She stared at the stairs and in her mind’s eye, she saw it as it was back then; hidden in the quiet corner of the park and surrounded by thick foliage. Leaning on her cane for support, in a slow, emotion-laden voice, Alice told her son a secret she had harboured for too long.
‘I’ve battled with myself whether to let you know or not, but with my diagnosis, I can’t put this off any longer.’
‘You’ve always wanted to know who your dad is and the truth is that I don’t know who he is.’
‘For many years, these stairs represented the stairs into a private hell.’
‘Thirty-two years ago, I was attacked here by two strangers and you were conceived that evening.’
‘Circumstances that led to your birth were difficult and changed my life, but once I held you in my arms, I couldn’t give you up for adoption.’
‘You’ve been such a blessing to me that a situation meant to destroy me was turned around.’
Thank you, J.S. for the photo prompt and PJ for hosting.
As an adrenaline junkie, Ash was always in search of the next rush. He lived for daring feats and had literally done all sorts of daring stuff to the constant chagrin of his mother.
Diving off building tops was tame considering other adventures he had embarked on, but today was different. In response to the challenge of his long-standing competition Todd Kemp, it was a record-setting moment for his fastest free fall so far.
With safety harness all set up and onlookers gathered to cheer, he was about to step off the ledge, when the flash of his mothers repeated pleas echoed in his head.
She had warned him over the past several days not to engage in any dangerous attempts based on a recurring nightmare that she had, but he waved it off as one of her usual entreaties.
Shaking off the fleeting cold feet from hearing his mother’s voice in his head, he stepped off and tumbled down into a blackout. The last thing Ash remembered was the cacophony of voices and an insistent voice urgently cajoling him not to let go.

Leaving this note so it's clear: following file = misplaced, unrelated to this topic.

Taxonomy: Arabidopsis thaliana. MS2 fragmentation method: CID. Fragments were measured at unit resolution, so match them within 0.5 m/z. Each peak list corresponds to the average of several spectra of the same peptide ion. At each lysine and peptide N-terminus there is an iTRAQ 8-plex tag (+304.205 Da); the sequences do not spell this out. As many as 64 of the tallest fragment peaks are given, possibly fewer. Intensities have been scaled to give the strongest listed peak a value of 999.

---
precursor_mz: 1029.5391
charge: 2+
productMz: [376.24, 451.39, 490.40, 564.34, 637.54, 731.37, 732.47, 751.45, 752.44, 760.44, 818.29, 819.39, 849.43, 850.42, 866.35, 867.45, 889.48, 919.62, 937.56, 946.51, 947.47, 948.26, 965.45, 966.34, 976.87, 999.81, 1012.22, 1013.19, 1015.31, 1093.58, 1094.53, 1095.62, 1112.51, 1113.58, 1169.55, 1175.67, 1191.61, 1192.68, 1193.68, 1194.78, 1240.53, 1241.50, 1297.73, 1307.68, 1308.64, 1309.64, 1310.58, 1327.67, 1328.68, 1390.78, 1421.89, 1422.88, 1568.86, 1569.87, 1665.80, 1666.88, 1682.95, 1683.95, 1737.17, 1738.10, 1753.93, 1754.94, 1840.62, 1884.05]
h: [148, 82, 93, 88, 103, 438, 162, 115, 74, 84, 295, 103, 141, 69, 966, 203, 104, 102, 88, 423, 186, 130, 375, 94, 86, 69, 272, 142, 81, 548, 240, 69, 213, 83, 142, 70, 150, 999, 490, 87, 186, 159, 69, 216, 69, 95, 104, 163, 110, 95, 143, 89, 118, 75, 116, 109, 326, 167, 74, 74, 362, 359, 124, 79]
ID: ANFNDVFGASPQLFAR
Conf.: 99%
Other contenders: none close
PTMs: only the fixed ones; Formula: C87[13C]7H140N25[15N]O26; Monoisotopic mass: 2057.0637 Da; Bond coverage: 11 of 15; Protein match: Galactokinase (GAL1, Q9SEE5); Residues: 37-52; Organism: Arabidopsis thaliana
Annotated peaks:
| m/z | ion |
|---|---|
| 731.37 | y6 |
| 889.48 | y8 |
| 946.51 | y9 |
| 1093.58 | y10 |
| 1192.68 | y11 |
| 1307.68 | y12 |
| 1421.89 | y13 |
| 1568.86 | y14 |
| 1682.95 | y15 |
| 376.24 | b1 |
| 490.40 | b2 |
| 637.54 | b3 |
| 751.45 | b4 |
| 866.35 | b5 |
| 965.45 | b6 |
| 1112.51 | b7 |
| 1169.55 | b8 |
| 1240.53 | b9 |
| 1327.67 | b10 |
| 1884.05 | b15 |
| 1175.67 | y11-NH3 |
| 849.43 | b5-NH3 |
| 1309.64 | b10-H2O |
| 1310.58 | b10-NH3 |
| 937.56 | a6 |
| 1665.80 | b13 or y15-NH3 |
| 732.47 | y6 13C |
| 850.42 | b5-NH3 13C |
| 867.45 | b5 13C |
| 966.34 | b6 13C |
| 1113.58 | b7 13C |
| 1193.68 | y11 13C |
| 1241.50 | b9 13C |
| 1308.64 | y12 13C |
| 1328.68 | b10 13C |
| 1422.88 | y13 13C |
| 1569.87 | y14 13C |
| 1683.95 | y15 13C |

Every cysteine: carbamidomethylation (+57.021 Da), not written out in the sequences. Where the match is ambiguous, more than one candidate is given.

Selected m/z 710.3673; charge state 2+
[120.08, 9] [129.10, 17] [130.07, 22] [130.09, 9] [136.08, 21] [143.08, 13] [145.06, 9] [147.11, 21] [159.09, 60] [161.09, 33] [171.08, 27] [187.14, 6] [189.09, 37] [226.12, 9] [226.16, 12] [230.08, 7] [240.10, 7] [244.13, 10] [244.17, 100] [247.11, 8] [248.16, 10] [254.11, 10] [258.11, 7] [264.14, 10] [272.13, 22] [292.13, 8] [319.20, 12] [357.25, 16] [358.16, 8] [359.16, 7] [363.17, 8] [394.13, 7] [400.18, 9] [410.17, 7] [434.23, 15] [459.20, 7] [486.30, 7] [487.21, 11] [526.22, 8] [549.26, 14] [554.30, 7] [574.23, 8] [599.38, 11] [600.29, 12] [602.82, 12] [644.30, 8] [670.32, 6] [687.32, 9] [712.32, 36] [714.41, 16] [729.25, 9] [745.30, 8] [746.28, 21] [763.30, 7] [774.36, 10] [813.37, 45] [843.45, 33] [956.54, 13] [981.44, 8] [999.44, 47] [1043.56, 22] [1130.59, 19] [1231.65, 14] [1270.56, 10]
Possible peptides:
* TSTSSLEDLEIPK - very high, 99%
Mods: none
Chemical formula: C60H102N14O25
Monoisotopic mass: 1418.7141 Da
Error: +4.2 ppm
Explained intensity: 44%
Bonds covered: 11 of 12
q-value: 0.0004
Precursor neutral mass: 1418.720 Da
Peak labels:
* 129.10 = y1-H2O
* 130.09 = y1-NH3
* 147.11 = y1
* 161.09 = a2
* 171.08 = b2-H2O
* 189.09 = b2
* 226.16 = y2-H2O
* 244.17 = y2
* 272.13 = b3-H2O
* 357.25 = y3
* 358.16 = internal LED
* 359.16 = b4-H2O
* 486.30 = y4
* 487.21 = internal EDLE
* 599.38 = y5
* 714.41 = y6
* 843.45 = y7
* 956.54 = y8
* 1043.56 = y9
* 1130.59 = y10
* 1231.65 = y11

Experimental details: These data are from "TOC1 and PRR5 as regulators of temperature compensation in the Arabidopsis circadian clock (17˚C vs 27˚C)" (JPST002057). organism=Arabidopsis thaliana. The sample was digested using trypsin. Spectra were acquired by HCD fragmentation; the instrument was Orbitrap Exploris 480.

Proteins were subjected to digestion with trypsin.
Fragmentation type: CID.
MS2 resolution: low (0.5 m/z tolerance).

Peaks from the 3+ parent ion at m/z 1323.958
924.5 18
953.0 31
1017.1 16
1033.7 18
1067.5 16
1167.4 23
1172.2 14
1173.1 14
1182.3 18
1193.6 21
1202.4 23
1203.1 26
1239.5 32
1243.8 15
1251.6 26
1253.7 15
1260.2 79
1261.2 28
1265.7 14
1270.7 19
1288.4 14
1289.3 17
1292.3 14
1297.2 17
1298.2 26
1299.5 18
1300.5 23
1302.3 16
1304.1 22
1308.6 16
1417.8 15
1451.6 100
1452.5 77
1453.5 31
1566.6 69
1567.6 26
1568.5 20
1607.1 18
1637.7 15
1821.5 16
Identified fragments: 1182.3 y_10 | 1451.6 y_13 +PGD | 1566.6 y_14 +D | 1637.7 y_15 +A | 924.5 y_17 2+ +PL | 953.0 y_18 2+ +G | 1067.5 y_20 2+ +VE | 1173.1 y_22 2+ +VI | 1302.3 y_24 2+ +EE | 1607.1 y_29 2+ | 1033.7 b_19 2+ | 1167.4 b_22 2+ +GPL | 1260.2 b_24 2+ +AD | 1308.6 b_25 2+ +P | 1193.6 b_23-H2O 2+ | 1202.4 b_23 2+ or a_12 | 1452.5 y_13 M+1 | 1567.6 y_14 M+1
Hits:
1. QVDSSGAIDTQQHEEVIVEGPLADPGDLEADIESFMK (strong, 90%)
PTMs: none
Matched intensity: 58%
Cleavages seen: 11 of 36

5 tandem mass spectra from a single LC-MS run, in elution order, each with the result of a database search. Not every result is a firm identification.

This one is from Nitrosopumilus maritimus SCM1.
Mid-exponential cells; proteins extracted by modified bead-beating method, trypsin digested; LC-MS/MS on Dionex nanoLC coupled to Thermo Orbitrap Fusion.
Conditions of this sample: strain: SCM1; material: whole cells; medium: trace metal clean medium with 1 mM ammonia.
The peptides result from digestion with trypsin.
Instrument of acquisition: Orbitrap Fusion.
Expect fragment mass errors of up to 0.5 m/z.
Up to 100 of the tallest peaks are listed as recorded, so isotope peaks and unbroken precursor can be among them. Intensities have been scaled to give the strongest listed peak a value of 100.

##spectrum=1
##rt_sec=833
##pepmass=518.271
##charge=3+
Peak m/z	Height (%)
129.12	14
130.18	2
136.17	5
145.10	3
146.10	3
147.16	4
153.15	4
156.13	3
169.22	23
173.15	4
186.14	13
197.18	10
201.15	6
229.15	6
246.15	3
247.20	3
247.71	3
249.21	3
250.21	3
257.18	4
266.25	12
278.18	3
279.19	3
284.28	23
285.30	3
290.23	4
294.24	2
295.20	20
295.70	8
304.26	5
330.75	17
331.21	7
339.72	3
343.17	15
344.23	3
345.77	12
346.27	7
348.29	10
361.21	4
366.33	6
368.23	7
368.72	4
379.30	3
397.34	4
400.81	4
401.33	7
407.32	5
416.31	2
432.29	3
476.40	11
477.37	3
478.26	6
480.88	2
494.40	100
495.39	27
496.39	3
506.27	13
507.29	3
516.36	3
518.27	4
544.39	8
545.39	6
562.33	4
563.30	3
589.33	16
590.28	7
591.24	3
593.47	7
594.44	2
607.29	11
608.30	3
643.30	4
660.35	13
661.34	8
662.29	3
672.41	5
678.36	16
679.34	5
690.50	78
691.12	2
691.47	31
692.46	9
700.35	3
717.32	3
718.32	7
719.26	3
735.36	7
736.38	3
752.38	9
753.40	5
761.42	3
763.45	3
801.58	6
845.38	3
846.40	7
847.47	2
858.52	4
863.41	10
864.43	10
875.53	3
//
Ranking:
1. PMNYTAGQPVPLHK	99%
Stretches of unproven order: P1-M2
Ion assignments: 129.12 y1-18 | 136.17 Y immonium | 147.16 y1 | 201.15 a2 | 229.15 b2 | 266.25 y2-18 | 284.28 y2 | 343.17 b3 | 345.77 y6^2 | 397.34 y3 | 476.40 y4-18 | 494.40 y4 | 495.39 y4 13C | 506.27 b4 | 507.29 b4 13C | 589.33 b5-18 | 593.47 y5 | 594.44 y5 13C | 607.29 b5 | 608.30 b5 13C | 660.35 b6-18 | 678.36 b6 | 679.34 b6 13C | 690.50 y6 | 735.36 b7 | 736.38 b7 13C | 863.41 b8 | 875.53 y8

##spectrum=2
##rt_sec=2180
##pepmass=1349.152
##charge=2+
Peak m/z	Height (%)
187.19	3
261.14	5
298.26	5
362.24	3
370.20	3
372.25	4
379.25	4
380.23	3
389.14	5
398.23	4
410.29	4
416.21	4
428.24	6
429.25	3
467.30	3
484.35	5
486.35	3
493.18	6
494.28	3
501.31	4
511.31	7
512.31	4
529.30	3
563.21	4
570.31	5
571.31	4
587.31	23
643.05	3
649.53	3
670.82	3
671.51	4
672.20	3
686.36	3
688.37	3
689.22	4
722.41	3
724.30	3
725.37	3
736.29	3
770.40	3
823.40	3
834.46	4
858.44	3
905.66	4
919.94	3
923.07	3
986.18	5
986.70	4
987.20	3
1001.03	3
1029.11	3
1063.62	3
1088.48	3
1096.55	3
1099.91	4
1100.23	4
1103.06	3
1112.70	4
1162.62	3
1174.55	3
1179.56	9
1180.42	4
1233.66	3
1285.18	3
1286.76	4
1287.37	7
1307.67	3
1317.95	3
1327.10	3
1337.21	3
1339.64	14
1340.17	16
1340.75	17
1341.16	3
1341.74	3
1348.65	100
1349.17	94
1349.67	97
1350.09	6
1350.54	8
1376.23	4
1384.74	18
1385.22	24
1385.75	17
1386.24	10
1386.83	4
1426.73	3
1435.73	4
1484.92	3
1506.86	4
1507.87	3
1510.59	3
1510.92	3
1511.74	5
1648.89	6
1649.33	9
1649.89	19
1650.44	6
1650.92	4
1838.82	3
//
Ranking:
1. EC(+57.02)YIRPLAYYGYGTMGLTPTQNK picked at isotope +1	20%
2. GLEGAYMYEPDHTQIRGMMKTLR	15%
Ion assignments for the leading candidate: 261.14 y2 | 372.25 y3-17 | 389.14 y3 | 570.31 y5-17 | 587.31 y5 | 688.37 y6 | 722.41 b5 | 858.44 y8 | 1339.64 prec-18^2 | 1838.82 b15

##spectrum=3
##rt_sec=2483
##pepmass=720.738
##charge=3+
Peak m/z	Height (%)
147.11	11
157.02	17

‘Don’t move!’ Ted ordered in a low tone, but Rita couldn’t help the terrified squeak that escaped her mouth when she followed his pointed gaze and saw the mean looking snake flicking its forked tongue repeatedly, poised to attack at the slightest provocation.
Rita despised creepy crawlies with a passion and snakes topped her chart.
Kaboom! Ted’s aim blew the snakes head off and as its writhing body fell to the ground Rita threw up violently.
She knew that not only would she have creepy nightmares for weeks to come, but she will not be going on a hike in the wild anytime soon.
Thank you, Kecia for the photo prompt and PJ for hosting.
Emma’s relationship with water is best described as fearful fascination. It’s taken more than two decades to get her to accept to sit by the waters without having an anxiety attack.
The doctor feels that part of her therapy is to reconcile with what happened and Jack buttresses this opinion with frequent plans to visit the seaside and the suggestion that the children should learn how to swim well in water bigger than their bathtub.
Commonsense tells her that’s the right thing to do, but dread always sits in her stomach like a huge lump of rock.
She likes to watch the boats and the kids play happily in the sand. Occasionally she even dips her toes into the water.
If only she could get past the horror that tends to paralyze her mind – watching her twin sister Ella drown when they were seven years old is a memory that she doubts she would ever forget.
She hissed in annoyance and sighed in resignation. Not knowing if her irritation was due to her changed plans, the unpredictable weather, the weather channel or the summation of all three.
They just never seemed to get it right these days. Especially the new weather girl with the dry sense of humour, pout and too much makeup. She had said they would have a fair Spring day, yet here came sleet with ice nestling on the leaves.
With another sigh at her changed plans, Geeta put the kettle on for a spot of tea. She should have listened to her bones. Her tired bones could tell the neurotic weather better than all those fancy TV personalities, except maybe Harrison’s creaky bones.
As the pile of freshly felled tree trunks grew, so did Theo’s stress grow. The cycle just never seemed to stop. He truly didn’t mind the work, not in the least, but it also didn’t hold much of his interest.
Though he found the art of turning the logs into different purposes satisfying, at the same time, he felt a deep dissatisfaction with his life. After high-school graduation, he had wanted to proceed to college and pursue his dreams of becoming a Civil Engineer, but that thought had simply upset his dad.
His great-grandpa down to his dad were woodcutters and he was expected to be satisfied carrying on with the family business of logging. It’s been three years since graduation, he wanted to bring up the conversation of going back to college again, but the time never seemed right – there were bank loans to repay and dad’s health had taken a poor turn.
With each passing day, the displeasure simply weighed him down. He knew that he was called to be more than a lumberjack which was what life currently offered him.